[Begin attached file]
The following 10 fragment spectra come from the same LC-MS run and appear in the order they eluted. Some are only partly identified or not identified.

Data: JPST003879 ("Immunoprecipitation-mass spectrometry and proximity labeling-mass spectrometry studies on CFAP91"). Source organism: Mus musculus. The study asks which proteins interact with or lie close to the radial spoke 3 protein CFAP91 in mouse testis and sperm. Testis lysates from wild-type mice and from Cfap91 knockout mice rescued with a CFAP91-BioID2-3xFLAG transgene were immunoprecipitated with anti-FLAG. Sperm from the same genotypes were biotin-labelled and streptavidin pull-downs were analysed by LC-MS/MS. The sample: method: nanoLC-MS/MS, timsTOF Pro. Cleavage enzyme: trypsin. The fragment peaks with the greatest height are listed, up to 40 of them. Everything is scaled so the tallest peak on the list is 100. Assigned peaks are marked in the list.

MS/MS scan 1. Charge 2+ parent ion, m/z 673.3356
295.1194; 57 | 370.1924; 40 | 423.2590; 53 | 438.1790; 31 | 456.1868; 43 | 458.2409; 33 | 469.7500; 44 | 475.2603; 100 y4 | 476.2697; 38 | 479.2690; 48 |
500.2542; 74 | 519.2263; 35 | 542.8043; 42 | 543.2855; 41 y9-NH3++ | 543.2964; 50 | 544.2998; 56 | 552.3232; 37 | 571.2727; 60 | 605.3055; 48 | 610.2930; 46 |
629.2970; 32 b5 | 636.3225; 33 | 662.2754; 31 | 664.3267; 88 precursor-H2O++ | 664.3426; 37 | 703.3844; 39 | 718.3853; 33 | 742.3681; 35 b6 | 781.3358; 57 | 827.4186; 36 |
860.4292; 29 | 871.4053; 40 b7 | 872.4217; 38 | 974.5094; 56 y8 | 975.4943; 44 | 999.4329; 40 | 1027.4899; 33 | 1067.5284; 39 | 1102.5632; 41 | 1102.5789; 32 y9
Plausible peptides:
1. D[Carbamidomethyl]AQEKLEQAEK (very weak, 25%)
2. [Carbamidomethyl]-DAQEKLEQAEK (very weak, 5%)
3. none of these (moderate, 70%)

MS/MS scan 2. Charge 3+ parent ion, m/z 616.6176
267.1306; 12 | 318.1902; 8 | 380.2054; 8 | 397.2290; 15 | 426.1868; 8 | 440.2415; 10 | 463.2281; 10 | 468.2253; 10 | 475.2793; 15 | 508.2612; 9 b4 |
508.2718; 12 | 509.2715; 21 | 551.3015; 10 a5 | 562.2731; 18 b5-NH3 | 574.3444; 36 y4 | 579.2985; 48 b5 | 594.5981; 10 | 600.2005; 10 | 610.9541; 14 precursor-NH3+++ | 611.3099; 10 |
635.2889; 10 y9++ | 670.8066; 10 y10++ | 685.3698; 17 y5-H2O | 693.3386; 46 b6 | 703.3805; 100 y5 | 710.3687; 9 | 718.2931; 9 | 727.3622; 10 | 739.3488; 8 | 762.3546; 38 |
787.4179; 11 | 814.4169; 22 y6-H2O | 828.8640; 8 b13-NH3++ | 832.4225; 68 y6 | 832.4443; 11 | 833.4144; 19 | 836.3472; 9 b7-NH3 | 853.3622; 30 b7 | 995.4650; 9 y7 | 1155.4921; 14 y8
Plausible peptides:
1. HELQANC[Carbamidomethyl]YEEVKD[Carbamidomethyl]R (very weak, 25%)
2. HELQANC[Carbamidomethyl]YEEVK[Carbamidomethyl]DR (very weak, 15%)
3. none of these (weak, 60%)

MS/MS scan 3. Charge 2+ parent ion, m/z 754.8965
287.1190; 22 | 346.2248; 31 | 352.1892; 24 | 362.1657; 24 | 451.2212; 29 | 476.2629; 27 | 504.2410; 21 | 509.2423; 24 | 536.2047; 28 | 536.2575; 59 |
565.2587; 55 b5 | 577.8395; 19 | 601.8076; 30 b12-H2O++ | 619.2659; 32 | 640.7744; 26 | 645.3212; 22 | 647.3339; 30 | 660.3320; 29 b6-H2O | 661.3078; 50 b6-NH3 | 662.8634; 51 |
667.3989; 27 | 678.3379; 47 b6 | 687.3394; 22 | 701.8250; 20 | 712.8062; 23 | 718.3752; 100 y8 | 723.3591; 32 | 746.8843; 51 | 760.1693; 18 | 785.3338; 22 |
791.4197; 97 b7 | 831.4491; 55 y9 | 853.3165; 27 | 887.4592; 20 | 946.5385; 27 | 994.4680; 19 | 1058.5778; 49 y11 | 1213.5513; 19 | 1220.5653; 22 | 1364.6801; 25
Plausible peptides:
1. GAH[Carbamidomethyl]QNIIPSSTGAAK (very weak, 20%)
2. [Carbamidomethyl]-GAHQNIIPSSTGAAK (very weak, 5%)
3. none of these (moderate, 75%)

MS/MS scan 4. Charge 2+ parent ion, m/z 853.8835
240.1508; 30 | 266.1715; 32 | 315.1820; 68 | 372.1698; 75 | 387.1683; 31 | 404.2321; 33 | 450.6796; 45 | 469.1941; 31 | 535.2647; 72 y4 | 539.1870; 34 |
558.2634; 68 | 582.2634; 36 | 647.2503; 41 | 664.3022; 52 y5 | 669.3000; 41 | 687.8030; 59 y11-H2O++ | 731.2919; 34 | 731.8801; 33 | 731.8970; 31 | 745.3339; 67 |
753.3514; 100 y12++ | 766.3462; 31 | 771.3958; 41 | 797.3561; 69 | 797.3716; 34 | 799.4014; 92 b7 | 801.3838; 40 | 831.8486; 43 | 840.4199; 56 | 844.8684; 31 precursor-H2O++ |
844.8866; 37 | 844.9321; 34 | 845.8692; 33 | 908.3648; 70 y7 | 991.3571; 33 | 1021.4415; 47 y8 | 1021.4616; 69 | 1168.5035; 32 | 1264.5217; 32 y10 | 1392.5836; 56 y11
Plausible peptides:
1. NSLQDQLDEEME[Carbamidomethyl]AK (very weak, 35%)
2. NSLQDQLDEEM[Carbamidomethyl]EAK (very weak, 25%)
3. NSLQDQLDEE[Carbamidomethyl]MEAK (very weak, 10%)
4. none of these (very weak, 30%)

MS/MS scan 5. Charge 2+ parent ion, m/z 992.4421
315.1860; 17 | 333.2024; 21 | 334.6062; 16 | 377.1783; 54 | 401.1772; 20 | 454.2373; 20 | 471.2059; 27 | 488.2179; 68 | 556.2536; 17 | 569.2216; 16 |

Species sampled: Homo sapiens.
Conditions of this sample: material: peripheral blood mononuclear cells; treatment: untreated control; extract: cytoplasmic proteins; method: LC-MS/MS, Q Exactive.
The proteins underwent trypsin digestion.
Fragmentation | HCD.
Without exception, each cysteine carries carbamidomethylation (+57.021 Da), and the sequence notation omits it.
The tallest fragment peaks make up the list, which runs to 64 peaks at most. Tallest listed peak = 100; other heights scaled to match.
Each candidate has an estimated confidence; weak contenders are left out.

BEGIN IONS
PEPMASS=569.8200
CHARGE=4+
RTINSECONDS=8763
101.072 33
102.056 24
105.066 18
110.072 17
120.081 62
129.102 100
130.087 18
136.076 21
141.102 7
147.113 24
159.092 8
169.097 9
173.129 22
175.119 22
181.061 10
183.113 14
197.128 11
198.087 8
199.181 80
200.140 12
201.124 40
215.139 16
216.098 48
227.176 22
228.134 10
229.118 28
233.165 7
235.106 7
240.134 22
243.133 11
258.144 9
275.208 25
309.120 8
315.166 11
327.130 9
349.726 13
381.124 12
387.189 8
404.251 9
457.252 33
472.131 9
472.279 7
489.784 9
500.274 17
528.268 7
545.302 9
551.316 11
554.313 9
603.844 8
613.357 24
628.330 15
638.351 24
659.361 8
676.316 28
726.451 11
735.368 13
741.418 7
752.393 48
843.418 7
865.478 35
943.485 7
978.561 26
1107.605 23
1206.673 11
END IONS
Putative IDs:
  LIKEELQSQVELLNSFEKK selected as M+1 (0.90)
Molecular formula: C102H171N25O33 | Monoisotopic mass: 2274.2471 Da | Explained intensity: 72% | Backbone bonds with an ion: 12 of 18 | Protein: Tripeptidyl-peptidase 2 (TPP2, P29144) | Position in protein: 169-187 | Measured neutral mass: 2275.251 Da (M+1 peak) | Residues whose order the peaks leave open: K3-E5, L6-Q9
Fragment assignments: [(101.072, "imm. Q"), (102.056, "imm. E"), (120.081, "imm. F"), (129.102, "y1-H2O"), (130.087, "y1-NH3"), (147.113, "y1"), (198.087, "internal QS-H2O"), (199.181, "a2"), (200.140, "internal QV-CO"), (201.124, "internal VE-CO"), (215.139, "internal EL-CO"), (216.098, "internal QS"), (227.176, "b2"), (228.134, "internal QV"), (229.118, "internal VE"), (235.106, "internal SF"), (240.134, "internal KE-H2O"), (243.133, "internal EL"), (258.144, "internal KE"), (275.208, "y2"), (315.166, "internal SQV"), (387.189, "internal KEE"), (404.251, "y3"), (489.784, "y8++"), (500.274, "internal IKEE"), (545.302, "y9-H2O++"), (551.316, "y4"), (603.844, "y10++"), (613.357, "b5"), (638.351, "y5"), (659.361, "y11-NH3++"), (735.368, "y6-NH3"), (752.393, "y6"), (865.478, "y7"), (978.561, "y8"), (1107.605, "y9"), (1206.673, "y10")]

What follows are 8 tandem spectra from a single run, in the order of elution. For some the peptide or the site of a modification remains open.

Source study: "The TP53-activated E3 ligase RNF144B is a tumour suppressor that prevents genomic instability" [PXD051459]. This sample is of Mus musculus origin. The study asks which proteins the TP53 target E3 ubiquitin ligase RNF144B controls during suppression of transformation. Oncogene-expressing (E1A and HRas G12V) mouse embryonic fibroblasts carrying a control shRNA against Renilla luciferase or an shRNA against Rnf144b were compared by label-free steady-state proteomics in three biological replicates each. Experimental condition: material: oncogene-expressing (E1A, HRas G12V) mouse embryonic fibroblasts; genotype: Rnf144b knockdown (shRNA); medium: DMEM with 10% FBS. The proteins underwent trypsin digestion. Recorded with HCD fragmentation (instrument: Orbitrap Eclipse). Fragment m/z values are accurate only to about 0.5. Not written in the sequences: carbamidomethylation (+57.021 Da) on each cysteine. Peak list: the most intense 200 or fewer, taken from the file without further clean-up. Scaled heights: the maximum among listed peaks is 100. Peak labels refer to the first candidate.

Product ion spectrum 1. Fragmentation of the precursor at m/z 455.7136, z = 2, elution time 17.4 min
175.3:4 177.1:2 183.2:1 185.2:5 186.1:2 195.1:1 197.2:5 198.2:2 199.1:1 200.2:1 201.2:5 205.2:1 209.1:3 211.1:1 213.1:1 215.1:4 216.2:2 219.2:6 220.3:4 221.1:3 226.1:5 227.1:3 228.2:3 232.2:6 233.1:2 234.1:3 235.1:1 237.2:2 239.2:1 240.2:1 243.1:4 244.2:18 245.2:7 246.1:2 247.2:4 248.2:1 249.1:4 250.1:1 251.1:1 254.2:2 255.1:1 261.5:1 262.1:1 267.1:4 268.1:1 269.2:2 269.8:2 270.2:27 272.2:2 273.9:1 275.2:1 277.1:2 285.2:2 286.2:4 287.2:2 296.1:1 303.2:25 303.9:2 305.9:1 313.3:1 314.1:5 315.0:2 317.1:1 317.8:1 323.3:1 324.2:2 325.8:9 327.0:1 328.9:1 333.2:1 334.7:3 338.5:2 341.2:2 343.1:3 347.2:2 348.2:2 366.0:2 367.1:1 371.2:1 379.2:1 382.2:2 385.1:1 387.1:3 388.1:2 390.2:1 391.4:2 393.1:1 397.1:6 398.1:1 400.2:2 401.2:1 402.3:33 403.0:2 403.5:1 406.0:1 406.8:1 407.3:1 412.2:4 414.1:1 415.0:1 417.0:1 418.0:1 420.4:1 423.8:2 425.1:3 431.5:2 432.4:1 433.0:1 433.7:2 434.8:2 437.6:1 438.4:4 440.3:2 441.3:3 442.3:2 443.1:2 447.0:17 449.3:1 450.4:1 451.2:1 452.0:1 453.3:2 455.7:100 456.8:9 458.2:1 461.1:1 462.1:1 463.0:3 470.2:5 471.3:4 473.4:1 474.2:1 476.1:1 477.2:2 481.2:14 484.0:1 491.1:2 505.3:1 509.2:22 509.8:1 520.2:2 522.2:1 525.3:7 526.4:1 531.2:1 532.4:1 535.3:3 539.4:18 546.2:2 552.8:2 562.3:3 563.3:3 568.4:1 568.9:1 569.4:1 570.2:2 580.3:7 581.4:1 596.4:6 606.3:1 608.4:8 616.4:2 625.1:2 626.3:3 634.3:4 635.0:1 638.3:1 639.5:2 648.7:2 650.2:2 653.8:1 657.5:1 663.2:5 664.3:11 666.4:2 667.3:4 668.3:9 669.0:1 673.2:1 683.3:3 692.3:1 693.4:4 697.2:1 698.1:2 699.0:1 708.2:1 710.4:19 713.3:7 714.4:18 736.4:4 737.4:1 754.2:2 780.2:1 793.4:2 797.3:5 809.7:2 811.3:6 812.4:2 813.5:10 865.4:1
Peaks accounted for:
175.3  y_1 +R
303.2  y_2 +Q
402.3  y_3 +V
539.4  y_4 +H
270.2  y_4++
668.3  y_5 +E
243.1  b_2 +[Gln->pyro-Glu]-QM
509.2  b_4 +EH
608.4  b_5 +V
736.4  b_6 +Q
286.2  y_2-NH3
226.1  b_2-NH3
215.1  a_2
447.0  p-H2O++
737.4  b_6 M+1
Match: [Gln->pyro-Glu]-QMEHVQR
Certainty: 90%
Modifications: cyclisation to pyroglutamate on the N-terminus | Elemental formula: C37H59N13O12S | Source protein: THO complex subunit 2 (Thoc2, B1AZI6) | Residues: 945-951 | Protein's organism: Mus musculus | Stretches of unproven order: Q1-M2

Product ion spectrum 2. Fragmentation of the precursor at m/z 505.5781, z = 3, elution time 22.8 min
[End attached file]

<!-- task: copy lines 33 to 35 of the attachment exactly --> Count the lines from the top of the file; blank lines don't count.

753.3514; 100 y12++ | 766.3462; 31 | 771.3958; 41 | 797.3561; 69 | 797.3716; 34 | 799.4014; 92 b7 | 801.3838; 40 | 831.8486; 43 | 840.4199; 56 | 844.8684; 31 precursor-H2O++ |
844.8866; 37 | 844.9321; 34 | 845.8692; 33 | 908.3648; 70 y7 | 991.3571; 33 | 1021.4415; 47 y8 | 1021.4616; 69 | 1168.5035; 32 | 1264.5217; 32 y10 | 1392.5836; 56 y11
Plausible peptides: